Pratt & Whitney does not foresee any new issues to the PW1100G geared turbofan engine and is confident of future orders for the powerplant.
Speaking to FlightGlobal at the Wings India air show in Hyderabad, a source close to developments says that airline data offers hope that no new, major issues will crop up.
"There are no new trends to indicate future problems of the engine based on the data that is coming in from the airlines," says the source.
On 9 February the European Aviation Safety Agency issued an emergency airworthiness directive after preliminary findings indicated that the root cause of four recent engine shutdowns was a recent durability improvement to the aft hub knife edge seal in the high pressure compressor. Six days later, the US Federal Aviation Administration published the same warning.
Both notices identified a batch of nearly 100 engines that Pratt & Whitney had delivered to Airbus, including 43 already operating in service.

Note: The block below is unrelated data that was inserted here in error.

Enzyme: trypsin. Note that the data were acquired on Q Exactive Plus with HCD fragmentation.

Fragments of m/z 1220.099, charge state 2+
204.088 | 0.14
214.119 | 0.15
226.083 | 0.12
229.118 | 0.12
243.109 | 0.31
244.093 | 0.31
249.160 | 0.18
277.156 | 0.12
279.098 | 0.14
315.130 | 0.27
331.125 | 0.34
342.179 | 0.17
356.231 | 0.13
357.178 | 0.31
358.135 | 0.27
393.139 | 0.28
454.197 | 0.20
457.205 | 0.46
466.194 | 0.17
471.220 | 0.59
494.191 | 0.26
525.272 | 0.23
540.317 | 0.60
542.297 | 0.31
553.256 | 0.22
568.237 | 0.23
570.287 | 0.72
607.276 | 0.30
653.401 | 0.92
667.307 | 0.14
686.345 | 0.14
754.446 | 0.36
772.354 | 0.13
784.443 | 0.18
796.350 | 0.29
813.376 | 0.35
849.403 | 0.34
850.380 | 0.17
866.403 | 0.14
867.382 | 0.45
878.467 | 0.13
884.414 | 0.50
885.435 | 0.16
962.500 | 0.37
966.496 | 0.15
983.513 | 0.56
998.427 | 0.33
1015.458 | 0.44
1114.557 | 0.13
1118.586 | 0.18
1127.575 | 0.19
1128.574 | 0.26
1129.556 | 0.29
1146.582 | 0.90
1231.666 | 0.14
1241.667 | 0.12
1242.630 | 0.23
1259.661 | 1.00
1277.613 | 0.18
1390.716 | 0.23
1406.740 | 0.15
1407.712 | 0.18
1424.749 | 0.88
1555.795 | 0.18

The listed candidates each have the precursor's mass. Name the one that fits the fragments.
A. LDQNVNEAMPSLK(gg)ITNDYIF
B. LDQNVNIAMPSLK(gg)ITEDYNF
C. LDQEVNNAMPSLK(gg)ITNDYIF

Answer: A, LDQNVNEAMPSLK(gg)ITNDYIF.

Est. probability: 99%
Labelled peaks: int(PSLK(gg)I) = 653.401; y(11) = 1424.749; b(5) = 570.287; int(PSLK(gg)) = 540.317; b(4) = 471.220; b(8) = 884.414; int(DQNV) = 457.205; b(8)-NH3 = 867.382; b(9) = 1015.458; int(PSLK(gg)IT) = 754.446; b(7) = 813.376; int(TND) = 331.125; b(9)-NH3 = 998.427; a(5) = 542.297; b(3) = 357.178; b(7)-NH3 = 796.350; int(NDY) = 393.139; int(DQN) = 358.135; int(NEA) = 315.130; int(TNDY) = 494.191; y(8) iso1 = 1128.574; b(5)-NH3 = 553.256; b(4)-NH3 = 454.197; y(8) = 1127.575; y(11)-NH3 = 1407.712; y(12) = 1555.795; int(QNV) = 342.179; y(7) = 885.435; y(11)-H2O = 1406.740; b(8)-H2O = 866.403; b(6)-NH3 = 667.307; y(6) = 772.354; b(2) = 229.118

The incident arose just as it seemed P&W had finally overcome early teething issues on the GTF family. In December 2017, P&W began implementing fixes for two parts with durability issues, but neither involved the aft hub knife edge seal. Instead, P&W redesigned the combustor line and carbon air seal in the No. 3 bearing.
The PW1100G version of the GTF family is one of two engine options on the Airbus A320neo.
P&W remains confident on future orders for the powerplant in the subcontinent as a large number of A320neos on order have yet to undergo an engine selection. In addition, Indian carriers are due for a fleet renewal within the next few years.
The source says that the PW1100G "is delivering results above expected forecasts" with a 16% fuel improvement over the International Aero Engines V2500 and a one to two percent fuel improvement over the CFM LEAP engine.
Source: Cirium Dashboard